The road towards the Scottish referendum has been pitted, bumpy and full of twists and turns.
Along the way the arguments have been muddied by political obfuscation and some amateurish propaganda against a ‘Yes’ vote by sections of the business community.
Can it really be the case that from Friday morning the Scots household will have to pay more for their porridge, eggs and milk?
Food for thought: Can it really be the case that from Friday morning the Scots household will have to pay more for their porridge?
Yet it would only be foolish to pretend that if a country of 5m people and 8 per cent of the nation’s GDP broke away from the union, it would not be profoundly disruptive.
Breaking up, as the countries of the former Soviet Union and Yugoslavia found, is extraordinarily difficult. Fortunately – despite the poisonous atmosphere of some of the campaigning and the foolishness of the Government in not giving the Scots a third option of greater devolution – a divorce may change UK politics for ever, but it will not result in the violence that has occurred in less mature democracies.
Such conflict that will take place will be on the financial markets.
Predictions that sterling could be staring into the abyss are almost certainly over the top, but we should not underestimate the profound immediate consequences for the Scottish financial system, its economy and ultimately output and living standards in the newly independent country.
All kinds of currency scenarios for the new Scotland have been mentioned. They include keeping the pound (if Westminster will allow it), or opting for an independent free-floating currency that will eventually seek to become part of the eurozone. That would effectively mean dancing to the tune of the Bundesbank and the German Constitutional Court rather than the Bank of England.
These are all possible but none offer stable scenarios. In the event that the pound is maintained it would mean Scotland keeping to monetary and fiscal targets set by the existing state’s monetary and fiscal policy.It might be possible to have a different fiscal envelope – higher taxes and higher spending – which is parallel to that of the rest of the UK, but it will be a distance from the low-tax model Alex Salmond embraces.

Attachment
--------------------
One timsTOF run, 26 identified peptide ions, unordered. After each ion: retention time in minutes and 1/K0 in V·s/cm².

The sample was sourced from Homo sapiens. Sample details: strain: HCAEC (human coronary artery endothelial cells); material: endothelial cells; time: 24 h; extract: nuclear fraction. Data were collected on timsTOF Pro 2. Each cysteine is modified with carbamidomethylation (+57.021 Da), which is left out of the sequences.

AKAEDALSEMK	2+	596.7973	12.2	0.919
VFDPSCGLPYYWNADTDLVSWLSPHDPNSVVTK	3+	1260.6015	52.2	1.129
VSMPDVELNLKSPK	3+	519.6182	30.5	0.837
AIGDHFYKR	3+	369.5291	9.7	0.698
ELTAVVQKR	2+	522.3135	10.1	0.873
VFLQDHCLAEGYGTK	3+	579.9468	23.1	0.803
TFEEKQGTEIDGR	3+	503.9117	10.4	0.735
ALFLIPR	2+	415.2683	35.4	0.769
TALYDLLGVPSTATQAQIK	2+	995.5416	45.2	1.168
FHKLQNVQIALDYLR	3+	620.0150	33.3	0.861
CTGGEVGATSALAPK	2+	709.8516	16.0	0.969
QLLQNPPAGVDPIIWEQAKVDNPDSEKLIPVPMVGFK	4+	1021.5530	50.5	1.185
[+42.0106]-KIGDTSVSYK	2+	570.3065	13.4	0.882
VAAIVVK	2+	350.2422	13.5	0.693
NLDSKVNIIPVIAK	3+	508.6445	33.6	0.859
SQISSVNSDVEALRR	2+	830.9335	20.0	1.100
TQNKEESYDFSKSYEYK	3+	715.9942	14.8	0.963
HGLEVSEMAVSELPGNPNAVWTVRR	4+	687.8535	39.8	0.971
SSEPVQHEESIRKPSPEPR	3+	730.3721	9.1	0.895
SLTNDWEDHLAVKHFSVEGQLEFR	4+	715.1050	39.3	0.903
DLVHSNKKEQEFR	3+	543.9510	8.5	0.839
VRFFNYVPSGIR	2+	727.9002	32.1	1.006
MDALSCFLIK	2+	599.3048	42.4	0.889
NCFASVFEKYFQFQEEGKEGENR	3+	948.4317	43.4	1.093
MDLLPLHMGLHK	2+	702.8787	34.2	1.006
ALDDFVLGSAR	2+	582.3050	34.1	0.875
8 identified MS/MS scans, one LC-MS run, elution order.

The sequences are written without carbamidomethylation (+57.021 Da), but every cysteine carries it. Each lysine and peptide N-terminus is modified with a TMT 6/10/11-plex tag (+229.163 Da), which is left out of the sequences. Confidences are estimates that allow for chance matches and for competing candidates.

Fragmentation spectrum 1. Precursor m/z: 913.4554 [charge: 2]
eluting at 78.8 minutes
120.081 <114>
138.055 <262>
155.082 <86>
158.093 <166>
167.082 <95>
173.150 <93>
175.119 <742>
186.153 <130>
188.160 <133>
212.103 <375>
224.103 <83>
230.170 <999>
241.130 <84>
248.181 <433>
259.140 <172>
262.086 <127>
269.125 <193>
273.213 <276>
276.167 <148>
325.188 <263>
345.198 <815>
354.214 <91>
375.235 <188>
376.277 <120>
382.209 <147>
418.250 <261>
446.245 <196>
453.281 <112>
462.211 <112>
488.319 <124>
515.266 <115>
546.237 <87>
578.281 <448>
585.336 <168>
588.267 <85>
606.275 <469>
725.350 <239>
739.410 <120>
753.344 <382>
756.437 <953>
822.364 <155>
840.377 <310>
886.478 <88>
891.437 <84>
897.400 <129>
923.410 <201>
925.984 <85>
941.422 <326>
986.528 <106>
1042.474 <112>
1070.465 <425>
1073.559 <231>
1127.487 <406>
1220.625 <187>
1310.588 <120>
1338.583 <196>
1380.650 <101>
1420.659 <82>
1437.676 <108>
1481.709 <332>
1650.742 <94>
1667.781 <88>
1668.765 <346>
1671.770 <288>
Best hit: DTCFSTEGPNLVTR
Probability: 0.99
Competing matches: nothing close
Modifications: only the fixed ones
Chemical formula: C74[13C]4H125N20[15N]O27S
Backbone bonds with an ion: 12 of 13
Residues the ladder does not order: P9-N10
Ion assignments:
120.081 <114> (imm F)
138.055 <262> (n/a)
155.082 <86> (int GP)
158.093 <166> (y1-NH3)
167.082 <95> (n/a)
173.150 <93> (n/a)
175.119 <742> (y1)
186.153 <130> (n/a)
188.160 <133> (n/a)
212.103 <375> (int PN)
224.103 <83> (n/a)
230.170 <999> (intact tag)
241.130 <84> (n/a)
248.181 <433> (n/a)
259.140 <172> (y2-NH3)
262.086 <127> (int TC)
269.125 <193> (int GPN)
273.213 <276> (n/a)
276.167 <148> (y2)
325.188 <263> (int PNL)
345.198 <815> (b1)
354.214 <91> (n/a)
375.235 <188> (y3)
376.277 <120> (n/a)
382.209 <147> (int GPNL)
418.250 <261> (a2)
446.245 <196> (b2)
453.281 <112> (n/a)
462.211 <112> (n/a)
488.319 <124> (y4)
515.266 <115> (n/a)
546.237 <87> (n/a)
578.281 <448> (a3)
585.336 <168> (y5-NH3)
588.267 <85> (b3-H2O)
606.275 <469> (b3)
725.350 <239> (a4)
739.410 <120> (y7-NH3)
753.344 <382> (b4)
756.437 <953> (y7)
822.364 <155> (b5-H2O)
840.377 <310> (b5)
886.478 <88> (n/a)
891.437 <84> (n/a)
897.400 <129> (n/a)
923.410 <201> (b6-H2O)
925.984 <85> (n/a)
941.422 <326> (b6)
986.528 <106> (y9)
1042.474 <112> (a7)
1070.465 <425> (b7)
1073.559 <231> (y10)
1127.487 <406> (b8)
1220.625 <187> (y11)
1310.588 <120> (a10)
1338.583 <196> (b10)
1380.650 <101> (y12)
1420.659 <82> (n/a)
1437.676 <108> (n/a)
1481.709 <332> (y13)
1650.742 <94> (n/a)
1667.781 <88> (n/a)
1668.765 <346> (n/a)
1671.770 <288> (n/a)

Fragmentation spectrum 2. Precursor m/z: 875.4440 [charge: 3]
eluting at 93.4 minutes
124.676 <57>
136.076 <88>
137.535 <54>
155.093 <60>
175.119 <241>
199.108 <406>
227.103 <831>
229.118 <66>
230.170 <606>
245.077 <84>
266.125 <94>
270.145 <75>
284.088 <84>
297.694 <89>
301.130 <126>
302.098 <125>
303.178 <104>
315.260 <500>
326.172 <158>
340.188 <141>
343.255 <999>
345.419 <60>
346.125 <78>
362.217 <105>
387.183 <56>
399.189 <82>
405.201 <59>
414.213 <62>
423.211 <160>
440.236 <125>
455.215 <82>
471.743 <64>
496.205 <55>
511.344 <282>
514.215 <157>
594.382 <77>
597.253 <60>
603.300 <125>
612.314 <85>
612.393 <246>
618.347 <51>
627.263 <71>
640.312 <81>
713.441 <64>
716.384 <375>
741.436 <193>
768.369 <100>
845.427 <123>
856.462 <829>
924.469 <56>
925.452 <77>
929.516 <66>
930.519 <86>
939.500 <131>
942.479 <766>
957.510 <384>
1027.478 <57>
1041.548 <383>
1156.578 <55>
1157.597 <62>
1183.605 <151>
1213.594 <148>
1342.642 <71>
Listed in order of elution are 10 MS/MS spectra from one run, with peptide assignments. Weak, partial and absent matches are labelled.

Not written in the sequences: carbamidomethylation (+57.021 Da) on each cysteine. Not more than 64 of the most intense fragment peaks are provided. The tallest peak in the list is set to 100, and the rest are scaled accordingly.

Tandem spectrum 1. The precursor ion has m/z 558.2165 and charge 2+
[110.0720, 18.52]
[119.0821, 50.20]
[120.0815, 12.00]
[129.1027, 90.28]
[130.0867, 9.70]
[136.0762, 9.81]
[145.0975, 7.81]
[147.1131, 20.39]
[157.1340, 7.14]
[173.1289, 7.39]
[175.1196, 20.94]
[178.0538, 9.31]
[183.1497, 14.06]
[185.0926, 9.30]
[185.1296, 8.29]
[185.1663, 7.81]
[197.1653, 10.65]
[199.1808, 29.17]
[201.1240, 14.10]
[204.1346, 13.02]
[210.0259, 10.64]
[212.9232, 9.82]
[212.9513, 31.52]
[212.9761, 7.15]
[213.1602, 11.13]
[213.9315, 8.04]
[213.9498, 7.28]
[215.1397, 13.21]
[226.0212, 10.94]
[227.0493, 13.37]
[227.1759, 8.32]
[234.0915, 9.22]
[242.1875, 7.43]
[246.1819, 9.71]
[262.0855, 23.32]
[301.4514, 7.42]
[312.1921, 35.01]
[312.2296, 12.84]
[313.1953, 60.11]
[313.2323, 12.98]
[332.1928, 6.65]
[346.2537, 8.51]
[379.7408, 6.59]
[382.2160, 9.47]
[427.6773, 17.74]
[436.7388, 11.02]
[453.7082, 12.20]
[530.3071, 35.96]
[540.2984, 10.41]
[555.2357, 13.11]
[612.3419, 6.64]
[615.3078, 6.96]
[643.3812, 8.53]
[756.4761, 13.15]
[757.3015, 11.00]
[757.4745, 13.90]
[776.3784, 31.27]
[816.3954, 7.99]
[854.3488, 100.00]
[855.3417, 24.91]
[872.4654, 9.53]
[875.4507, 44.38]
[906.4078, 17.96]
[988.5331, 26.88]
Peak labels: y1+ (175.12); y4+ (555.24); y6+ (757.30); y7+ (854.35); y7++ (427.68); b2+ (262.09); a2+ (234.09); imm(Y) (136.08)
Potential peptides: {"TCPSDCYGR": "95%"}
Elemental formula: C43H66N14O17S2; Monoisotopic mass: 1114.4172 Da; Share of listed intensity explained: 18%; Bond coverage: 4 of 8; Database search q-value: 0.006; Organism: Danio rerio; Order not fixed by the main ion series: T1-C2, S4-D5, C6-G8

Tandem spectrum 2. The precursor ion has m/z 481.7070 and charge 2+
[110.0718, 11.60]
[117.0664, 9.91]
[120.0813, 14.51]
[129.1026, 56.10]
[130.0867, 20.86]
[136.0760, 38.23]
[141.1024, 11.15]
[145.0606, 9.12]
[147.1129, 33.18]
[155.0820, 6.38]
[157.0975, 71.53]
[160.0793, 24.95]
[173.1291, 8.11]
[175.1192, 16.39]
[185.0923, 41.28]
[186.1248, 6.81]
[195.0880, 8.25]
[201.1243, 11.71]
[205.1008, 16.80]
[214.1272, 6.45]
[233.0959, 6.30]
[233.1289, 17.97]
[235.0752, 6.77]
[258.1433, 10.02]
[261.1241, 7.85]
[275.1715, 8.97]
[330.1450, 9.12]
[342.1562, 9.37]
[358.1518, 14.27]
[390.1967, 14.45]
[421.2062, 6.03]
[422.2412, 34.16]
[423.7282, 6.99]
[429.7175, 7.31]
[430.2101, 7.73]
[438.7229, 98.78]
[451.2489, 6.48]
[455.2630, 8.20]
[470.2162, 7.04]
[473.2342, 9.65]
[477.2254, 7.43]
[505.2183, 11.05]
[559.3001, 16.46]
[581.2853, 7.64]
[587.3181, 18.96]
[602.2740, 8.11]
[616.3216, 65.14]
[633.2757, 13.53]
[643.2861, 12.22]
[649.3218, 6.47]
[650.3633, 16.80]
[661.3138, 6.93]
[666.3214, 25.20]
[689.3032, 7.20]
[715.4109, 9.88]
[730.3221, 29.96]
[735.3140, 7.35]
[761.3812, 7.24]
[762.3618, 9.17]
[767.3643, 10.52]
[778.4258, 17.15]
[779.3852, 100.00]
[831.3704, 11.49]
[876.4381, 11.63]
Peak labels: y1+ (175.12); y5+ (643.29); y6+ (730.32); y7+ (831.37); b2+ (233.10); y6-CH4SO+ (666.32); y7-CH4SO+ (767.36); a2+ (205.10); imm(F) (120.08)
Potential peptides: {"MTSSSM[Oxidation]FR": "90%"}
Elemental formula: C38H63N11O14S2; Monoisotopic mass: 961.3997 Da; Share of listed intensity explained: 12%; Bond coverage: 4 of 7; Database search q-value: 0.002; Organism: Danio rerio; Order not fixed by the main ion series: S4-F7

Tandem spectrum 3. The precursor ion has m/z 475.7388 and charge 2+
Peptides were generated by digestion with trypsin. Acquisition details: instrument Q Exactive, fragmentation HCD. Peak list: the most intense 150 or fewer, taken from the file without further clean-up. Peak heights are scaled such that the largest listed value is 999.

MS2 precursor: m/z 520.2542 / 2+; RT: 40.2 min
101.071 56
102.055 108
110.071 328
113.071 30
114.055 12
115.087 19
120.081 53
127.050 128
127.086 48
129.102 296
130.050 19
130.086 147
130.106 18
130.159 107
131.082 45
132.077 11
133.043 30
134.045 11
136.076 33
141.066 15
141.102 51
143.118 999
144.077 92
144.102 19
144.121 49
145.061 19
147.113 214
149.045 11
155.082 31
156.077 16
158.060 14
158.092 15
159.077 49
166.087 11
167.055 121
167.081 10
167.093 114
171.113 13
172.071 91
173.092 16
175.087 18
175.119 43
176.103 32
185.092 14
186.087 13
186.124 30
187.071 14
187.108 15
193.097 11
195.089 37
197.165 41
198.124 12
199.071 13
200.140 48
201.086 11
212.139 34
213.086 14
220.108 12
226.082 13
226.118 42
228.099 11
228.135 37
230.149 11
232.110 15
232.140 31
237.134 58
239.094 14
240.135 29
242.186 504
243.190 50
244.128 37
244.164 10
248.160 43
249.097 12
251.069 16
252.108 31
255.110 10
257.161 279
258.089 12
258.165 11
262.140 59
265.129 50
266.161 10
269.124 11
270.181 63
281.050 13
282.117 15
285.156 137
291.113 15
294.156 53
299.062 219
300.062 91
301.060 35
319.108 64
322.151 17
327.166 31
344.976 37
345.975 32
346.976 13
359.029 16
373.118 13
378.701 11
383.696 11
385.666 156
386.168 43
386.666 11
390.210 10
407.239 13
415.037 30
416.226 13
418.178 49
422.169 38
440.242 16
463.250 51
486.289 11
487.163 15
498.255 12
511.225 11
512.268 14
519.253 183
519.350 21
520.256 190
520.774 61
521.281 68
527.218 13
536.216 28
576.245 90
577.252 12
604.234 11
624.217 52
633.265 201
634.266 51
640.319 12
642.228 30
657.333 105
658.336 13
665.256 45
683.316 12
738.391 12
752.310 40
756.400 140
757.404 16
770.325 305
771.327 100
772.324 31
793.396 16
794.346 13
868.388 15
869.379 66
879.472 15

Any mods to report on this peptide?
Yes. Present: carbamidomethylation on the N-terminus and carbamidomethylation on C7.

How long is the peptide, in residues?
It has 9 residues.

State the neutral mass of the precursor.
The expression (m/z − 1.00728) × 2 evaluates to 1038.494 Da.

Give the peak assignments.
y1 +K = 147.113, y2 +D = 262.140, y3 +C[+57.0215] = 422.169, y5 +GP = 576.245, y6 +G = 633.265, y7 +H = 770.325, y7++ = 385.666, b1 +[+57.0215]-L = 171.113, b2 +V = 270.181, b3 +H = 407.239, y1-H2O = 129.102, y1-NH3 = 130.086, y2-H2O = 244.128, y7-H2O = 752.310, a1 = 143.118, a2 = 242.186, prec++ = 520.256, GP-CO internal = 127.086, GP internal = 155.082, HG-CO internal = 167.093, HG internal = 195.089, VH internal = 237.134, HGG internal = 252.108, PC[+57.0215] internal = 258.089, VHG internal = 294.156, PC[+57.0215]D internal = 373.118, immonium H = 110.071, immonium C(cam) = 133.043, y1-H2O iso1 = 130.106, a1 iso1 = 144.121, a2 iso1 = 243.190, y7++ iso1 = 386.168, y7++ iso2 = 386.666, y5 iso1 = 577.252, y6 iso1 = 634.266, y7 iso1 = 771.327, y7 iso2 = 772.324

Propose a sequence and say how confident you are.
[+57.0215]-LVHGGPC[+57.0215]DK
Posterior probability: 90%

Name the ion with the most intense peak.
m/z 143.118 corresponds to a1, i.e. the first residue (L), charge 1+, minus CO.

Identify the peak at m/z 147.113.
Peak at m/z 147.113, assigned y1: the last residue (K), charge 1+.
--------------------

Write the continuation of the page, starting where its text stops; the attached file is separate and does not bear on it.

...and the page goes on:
Keeping the Scottish pound in line with sterling would require some kind of currency board to enforce the monetary discipline (including, perhaps, higher interest rates).
But the risk would be of an Argentine-style forced devaluation and abrogation of debt when pressures on the domestic economy became too great.
One of the difficulties is that the Scottish financial system only functions because of the Bank of England and UK taxpayer subsidy.
That includes £350bn of quantitative easing, super-low interest rates and the equity holdings of the Government in Royal Bank of Scotland and Bank of Scotland (part of Lloyds). Both banks have plans to head south, along with Standard Life. Some of the deposits, despite the current consumer protection of the Financial Services Compensation Scheme, already have fled the country.
Moreover, Edinburgh might cast an eye over Greece, where youth unemployment is 53 per cent, or Spain where it is 50.5 per cent. It is not exactly the dream scenario.
This is not to say Scotland could not be a viable state. Such oil revenues as they are, around 90 per cent depending on where you draw the lines, will come their way.
And the Scottish economy is by no means a basket case. Outside of Greater London it is one of the UK’s strongest regions. GDP per capita is close to the national average.
That, of course, is before the Edinburgh financial community, one of the strongest in the UK outside of the City, migrates to the Square Mile and Canary Wharf.
The biggest threat of all in such circumstances is uncertainty.
Uncertainty about the safety of the banking system, uncertainty about the currency, about the fiscal settlement and about almost every aspect of Scottish life from the trade preferences for Scotch whisky, to the disposal of nuclear waste and whether the national or euro lotteries could extend to the new state.
That could be a torrent by Friday lunchtime, requiring the Bank of England to resort to its lender of last resort powers for the first time since the autumn of 2008, when it covertly lent RBS and HBOS £61.6bn to prevent the ATMs freezing up. As for the euro route, it is out of the question now, and maybe for ever if Spain, Belgium and France, all with their own secessionist tendencies, have their way.
These are all known unknowns and the kind of things markets detest. The pound has already been under pressure, partly the result of Russian oligarchs (fearing an asset freeze) moving their billions to Dubai.
Other investors, overseas and domestic, can be expected to do the same in the case of a ‘No’ vote. Heavy selling pressure will see sterling forced lower and bond yields surging. In Scotland itself the lack of credit and a credible currency and fiscal system will lead to a recession every bit as deep as that of 2009, if not more cataclysmic, and surging unemployment and falling wages.
Independence may come but it may be decades before the Utopian dream of Nordic prosperity is, if ever, achieved.
Independence May Come, But It May Be Decades Before Utopian Dream Of Nordic Prosperity Is, If Ever, Achieved
51% of 5 Million Welfare Addicts Set to Vote For Economic Hara-Kiri: Poll Says Scots Will Vote Aye in #IndyRef – Great News!